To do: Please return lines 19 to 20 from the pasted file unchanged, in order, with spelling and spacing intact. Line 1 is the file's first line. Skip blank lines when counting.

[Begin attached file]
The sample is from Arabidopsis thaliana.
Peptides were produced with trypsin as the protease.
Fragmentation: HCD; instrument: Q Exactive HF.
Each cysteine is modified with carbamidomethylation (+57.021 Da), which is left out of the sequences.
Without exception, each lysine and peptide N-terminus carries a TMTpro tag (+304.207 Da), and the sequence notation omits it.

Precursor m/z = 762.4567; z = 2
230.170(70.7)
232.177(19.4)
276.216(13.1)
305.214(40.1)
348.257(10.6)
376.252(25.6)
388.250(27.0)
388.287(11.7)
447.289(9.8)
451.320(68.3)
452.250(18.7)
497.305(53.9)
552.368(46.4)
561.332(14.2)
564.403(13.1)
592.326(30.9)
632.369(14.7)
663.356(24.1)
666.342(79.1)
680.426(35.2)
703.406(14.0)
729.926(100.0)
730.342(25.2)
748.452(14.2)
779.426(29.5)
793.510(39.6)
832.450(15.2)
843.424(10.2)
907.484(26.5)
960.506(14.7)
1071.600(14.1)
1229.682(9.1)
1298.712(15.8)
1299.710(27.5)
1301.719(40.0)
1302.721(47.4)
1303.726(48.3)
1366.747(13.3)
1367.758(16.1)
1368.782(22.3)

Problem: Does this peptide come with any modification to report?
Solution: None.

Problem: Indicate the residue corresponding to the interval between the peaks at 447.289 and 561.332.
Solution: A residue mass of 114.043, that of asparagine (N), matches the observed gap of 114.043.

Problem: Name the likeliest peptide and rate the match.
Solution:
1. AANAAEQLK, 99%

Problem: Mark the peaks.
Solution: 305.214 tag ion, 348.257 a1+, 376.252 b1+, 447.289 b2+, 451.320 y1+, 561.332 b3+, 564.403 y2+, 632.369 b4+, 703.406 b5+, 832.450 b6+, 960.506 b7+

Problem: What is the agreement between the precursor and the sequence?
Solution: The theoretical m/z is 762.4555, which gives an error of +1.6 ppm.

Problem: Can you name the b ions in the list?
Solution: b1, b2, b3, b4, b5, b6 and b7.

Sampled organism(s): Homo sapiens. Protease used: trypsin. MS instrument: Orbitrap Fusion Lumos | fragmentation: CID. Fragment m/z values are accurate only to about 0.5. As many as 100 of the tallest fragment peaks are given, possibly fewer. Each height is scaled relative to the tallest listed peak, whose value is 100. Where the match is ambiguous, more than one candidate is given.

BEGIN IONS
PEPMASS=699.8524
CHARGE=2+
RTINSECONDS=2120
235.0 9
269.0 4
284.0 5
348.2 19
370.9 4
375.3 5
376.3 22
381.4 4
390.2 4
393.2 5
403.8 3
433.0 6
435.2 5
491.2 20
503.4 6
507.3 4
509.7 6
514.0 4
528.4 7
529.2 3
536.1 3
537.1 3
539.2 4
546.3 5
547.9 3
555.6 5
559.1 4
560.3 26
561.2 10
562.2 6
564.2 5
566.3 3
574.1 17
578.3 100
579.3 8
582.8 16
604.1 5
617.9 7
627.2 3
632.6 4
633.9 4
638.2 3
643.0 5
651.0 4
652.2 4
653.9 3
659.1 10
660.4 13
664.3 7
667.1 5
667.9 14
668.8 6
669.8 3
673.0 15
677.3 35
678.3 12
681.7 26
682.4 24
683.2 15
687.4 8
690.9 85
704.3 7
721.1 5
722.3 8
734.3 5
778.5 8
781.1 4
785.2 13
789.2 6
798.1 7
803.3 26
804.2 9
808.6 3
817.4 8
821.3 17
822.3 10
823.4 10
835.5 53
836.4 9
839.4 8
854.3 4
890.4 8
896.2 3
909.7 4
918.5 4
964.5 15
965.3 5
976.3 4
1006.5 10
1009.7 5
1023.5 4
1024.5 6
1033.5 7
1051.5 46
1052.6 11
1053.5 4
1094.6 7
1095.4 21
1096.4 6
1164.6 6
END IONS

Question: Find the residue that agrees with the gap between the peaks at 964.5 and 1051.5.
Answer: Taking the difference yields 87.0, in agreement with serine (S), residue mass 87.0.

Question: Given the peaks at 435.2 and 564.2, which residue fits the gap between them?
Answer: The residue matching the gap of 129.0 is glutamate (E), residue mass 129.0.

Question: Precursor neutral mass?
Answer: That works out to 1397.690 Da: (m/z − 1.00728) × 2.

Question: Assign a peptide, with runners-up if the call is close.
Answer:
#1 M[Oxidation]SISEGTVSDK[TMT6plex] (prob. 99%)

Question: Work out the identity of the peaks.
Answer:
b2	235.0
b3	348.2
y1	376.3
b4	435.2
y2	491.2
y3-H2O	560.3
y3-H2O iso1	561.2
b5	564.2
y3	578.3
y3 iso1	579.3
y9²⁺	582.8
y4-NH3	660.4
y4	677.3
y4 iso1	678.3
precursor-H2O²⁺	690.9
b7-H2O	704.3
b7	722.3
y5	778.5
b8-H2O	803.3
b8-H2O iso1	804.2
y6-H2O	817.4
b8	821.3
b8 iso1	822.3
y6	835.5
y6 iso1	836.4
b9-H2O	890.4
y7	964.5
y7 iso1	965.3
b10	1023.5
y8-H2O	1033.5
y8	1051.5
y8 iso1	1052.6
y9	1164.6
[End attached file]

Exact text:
552.368(46.4)
561.332(14.2)